He wasn't the happiest of Colts, but who's surprised? In college, Roosevelt Leaks rushed for more yards in one game (342) than he did in four of his five years in Baltimore.
At Texas, Leaks ran amok, led the Longhorns to a Cotton Bowl victory in 1973 and finished third in Heisman Trophy balloting as a junior. With the Colts, the oak-thighed fullback served mostly as a blocker for tailbacks Lydell Mitchell and Joe Washington, when not protecting quarterback Bert Jones.
Leaks never groused about his supporting role in Baltimore. Even now, at 61, the consensus All-American who rushed for nearly 3,000 yards in college said he bears no ill will.
"Somebody had to block, and it ended up being me," he said from his home in Austin, Texas. "That was something I had no control over. I had a job to do, and I tried to do it extremely well. That's how you win games, isn't it? When everybody does his job?"
Win, the Colts did, reaching the NFL playoffs in Leaks' first three years (1975 through 1977). Coach Ted Marchibroda called him "the best blocking fullback in the NFL." Players agreed.
"Leaks said, 'Follow me,' and that's what I did," said Mitchell, who rushed for more than 1,000 yards in each of those three seasons. "I couldn't do it by myself. He'd hit anything that moved."
A fifth-round draft pick, Leaks arrived with baggage.
A knee injury nagged him as a college senior and scared away professional scouts. The Colts took a shot on the 5-foot-10, 225-pound running back, and Leaks obliged, scoring a touchdown in his first game.
In November 1975, he dislocated three toes while fending off Hall of Fame linebacker Willie Lanier of the Kansas City Chiefs and missed the last four games.
The following year was Leaks' best: 445 yards rushing and seven touchdowns, including two in a 38-14 Monday Night Football win over the Houston Oilers. His parents watched that game back in Brenham, Texas.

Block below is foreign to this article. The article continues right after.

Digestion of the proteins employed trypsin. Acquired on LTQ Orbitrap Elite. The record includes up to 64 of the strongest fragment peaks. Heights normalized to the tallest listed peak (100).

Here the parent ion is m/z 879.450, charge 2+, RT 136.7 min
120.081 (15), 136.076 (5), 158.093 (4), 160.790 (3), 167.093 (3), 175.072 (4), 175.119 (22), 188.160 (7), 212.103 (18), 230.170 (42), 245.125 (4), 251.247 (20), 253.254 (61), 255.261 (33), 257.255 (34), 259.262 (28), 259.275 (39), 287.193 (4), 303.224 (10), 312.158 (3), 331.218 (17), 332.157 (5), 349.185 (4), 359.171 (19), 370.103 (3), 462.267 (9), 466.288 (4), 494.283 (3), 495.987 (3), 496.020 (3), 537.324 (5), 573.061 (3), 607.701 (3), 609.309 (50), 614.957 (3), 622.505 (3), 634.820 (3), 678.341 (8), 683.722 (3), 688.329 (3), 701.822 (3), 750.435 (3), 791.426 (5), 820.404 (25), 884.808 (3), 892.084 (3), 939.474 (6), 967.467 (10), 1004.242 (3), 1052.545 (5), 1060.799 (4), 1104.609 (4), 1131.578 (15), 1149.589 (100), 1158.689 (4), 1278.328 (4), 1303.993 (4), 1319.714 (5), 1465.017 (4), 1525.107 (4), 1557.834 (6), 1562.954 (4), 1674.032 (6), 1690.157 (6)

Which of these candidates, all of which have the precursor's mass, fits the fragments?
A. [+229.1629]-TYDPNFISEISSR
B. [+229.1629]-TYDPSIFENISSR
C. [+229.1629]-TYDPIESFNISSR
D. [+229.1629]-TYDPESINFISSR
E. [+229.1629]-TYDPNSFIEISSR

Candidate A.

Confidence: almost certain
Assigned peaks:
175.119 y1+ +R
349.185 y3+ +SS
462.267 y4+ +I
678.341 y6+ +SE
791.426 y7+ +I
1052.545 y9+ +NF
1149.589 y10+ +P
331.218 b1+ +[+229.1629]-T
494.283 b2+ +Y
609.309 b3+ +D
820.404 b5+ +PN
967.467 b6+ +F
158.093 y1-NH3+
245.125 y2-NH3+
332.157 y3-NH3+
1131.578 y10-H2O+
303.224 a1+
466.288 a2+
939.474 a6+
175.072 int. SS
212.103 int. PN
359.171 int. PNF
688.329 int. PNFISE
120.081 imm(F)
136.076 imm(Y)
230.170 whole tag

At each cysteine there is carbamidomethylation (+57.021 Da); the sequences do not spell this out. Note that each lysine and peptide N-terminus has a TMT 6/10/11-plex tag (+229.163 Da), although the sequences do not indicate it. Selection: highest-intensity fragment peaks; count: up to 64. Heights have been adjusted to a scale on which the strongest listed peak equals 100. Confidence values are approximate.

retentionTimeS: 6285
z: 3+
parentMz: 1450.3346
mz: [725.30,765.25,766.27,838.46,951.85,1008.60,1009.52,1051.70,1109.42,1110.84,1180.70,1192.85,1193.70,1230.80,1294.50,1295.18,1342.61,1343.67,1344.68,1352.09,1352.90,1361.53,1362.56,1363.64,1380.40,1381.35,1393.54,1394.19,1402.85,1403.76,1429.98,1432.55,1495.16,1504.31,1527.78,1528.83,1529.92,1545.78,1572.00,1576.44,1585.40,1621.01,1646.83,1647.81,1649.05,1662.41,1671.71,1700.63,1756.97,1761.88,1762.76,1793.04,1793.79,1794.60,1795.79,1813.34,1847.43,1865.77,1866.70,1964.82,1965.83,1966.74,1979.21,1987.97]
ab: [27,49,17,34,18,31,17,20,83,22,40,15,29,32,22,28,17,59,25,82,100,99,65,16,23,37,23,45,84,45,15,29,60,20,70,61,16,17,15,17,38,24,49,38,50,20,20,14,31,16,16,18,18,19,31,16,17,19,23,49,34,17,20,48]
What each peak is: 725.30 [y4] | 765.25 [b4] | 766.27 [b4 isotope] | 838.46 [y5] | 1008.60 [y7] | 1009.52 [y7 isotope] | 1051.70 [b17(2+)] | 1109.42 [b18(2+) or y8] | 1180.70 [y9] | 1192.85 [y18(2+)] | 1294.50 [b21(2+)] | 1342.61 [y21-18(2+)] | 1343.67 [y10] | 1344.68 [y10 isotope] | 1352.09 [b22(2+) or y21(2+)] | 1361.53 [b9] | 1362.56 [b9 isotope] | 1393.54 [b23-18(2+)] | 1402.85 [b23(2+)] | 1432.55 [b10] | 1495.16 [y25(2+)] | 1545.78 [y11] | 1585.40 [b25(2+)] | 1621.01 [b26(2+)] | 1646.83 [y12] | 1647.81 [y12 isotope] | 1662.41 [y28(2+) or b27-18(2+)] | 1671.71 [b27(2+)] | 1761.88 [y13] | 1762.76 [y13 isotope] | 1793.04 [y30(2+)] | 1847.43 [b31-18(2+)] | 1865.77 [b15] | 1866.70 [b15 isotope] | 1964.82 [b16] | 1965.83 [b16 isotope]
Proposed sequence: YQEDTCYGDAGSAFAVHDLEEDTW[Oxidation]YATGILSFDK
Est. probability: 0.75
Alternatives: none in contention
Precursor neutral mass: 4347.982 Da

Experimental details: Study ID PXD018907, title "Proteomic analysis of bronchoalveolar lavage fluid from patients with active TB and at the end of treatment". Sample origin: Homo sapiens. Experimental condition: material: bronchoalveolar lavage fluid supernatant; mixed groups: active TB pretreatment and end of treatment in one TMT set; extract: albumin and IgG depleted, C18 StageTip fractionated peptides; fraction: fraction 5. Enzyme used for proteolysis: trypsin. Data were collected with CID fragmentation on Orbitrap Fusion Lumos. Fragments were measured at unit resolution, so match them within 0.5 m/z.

"It was quite an event for my father, a farmer, to see his small-town son on TV," Leaks said.
Leaks' signature play came in the Colts' win over the New England Patriots in the last regular-season game of 1977. Division rivals, both teams were 9-4 and vying for one playoff berth.
Nursing a 30-24 lead, the Colts faced third-and-5 at midfield with less than 1 1/2 minutes remaining. Leaks broke free on a quick opener and raced 39 yards. The Colts then ran out the clock.
Just as likely, fans recollect Leaks' biggest fault. Given the ball, he was prone to fumble — 14 times in all — while rushing for 1,268 yards and 14 touchdowns.
"I'd always had that problem," he said. "My hands aren't that big. At Texas, in the game where I rushed for 342 yards [against Southern Methodist], I fumbled three times. Someone said, 'You'd have been out of that game if not for those runs.' "
Waived by the Colts in 1980, he signed with Buffalo and helped the Bills to two playoff berths in four years. His best game statistically — 90 rushing yards — came in a 20-0 victory over the Colts in 1982.
Leaks quit football in 1983 and dabbled in real estate before becoming Director of Veterans Land Board Appraisals at the Texas General Land Office. He retired last year.
Married 32 years, he has two children, three grandchildren and the 70-acre farm where he grew up.
"I've got aches and pains, but I get around," he said. "I keep my weight around 215 to take the pressure off my bones."
Leaks has not returned to Baltimore since leaving the game and seldom hooks up with old teammates.
"There is life after football," he said. "Don't know if I've been successful, but I still have a roof over my head."
Did he make the most of his football career?
"Probably not, but with the hand I was dealt, I'd say yes," he said. "I'd like to have done more, but I can't hold anything against anybody. I can't hold a grudge — I go forward."